• 2018-07
  • 2018-10
  • 2018-11
  • 2019-04
  • 2019-05
  • 2019-06
  • 2019-07
  • The mitogen activated protein kinase MAPK


    The mitogen-activated protein kinase (MAPK) family, which consists of extracellular signal-regulated protein kinase 1/2 (ERK1/2), p38 MAPK, and c-Jun N-terminal kinase (JNK), is involved in the development of NP (Hung et al., 2012, Ji et al., 2009). Recently, Zhuang et al. (2005) demonstrated that the activation of ERK1/2 displayed a temporal pattern in neurons, microglia and astrocytes in the ipsilateral dorsal horn following spinal nerve ligation. Inhibition of ERK1/2 rosmarinic acid of by intrathecal administration of a MEK1 (a component of MAPK/ERK) inhibitor, PD98059, at various time-points (i.e., 2, 10 or 21days after SNL) improved nerve injury-induced mechanical allodynia. Moreover, the activation of astrocytes and microglia appeared to provoke a long-lasting effect on the maintenance of the development of allodynic behavior associated with partial SNL-NP (Coyle, 1998). These studies implied that the activation of ERK1/2 in the glial cells, especially astrocytes, might contribute to the long-lasting effect on the development of chronic NP. Therefore, an understanding of the mechanism that underlies the delayed response of astrocytes may be a promising direction for the management of persistent NP. We have also investigated another signaling molecule, Akt(s), which is from the phosphatidylinositol-3-kinase (PI3K)/Akt(s)/mammalian target of rapamycin (mTOR) pathway. It stimulates cell-cycle progression and proliferation that the regulation of this pathway has important physiological and pathological effects on the CNS (Wu et al., 2010). It has been demonstrated that the activation of Akt(s) contributes substantially to central sensitization in the development of NP (Guedes et al., 2008, Xu et al., 2007) and the activation of PI3K-mediated Akt(s) is stimulated by ET-1 (Bagnato and Rosano, 2008). These results further support an important modulatory role of ET-1 in the pathophysiology of NP. Together with the MAPK pathway, ERK and Akt are major intracellular signaling modules that have been associated with nociceptive transmission and the development of NP (Calvo et al., 2011, Sun et al., 2006). In this study, we aimed to investigate whether Akt(s) and ERK1/2 were involved in astrocytic ET-1-mediated anti-allodynic and anti-hyperalgesic responses in SNL-NP via the differential activation of ET receptors.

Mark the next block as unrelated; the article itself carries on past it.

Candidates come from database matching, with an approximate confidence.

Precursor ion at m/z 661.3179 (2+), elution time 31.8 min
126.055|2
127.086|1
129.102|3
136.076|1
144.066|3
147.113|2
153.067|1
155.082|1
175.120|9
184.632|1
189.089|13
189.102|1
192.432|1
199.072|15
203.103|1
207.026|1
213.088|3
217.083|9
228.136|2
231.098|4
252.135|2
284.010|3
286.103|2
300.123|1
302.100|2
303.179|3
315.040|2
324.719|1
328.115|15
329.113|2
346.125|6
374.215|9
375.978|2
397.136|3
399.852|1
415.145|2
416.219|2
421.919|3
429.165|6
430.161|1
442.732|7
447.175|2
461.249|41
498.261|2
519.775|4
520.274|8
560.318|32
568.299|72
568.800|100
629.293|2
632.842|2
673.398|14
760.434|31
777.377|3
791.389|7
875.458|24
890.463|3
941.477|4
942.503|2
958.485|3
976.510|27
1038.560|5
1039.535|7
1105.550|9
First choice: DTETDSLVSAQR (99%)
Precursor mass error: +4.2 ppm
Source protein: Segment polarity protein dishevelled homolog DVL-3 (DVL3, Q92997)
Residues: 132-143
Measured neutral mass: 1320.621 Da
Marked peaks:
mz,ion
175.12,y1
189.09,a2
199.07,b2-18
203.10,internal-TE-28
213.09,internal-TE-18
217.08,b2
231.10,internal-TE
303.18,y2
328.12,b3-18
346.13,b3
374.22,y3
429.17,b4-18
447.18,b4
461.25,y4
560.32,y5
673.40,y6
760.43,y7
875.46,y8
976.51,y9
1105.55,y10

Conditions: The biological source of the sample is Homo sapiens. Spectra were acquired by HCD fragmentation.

Discussion This study aimed to investigate the functions of the over-expression of central (astrocytic) ET-1 in SNL-NP processing. Although the role of ET-1-mediated nociceptive response has been demonstrated in various animal models of pathological pain by direct injection of active ET-1 peptide either with or without selective ET-1 receptor antagonists (Hasue et al., 2004, Jarvis et al., 2000, Joseph et al., 2011, Khodorova et al., 2003, Klass et al., 2005, Piovezan et al., 2000, Yamamoto et al., 1994), little is known about the endogenous effects of central ET-1 in NP. Moreover, the long-term effects of cell type- or tissue-specific ET-1 on pain is difficult to determine due to the limited half-life of the drugs studied. Therefore, the current study used a transgenic approach to address the role of cell-specific central ET-1 synthesis on SNL-NP in mice that over-express ET-1 specifically in astrocytes (GET-1). In a previous study on GET-1 mice, microscopic examination of their brain sections showed no deformities in glial fibrillary acidic protein-stained cells, which implied that over-expression of astrocytic ET-1 did not cause gliosis in GET-1 mice. This was also demonstrated by immunohistochemistry and in-situ hybridization in the same study, in which GET-1 mice did not present any gross structural or morphological abnormalities in the brain (Lo et al., 2005). Behavior-wise, GET-1 mice did not show a significant difference in the baseline threshold to mechanical and heat stimuli compared with NTg mice, suggesting that specific ET-1 over-expression in astrocytes does not normally interfere with pain transmission (Hung et al., 2012). By using GET-1 mice in which ET-1 is over-expressed continuously in the astrocytes, the long-term effect of central ET-1 could be assessed repeatedly at various time-points following SNL injury.